Safari, Chrome and Opera Browsers

If you use the Safari Browser (I tested on Mac OS X 10.12) the page is using SQLite, which seems to be built into the browser itself. When you press the "Run SQL" button, it doesn't use any external resource. Further reverse engineering reveals that the page is initializing the database by means of the following JavaScript code:

function w3WebSQLInit() {
    var w3DBObj = this;
    w3Database = window.openDatabase('W3SchoolsDemoDatabase', '1.0', 'W3SchoolsDemoDatabase', 2 * 1024 * 1024);
   ...
}

window.openDatabase means the code is using a Web SQL Database. This was defined by the W3C a few years ago, and was put in practice by Opera, Safari and Chrome (AFAIK), but not by FireFox (or Explorer). All three browsers seem to have implemented the "Web SQL Database" by embedding different versions of SQLite within themselves.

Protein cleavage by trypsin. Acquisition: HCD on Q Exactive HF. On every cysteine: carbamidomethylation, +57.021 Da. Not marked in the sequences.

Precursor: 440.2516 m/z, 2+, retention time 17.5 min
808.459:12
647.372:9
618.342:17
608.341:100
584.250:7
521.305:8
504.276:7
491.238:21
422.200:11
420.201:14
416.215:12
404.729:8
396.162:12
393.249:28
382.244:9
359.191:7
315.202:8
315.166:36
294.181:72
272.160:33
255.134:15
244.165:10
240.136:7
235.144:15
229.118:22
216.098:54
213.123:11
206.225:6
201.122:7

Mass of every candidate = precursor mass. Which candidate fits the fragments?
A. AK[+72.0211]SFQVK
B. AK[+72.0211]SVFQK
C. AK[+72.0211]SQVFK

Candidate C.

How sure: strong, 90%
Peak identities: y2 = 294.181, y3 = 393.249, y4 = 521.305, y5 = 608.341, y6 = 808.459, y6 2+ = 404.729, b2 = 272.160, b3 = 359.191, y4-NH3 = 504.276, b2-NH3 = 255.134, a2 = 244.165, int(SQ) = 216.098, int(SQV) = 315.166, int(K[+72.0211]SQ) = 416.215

At this point, the W3C page claims:

"Beware. This specification is no longer in active maintenance and the Web Applications Working Group does not intend to maintain it further."

I tested a Chrome browser (56.0.2924.87 version, on Windows 10), and it seems to use SQLite 3.10.2. Opera (version 12.15, on Windows 10), uses SQLite 3.7.9.

Opera is clear enough in their "about":

enter image description here

And Safari Client-Side Storage and Offline Applications Programming Guide also mentions that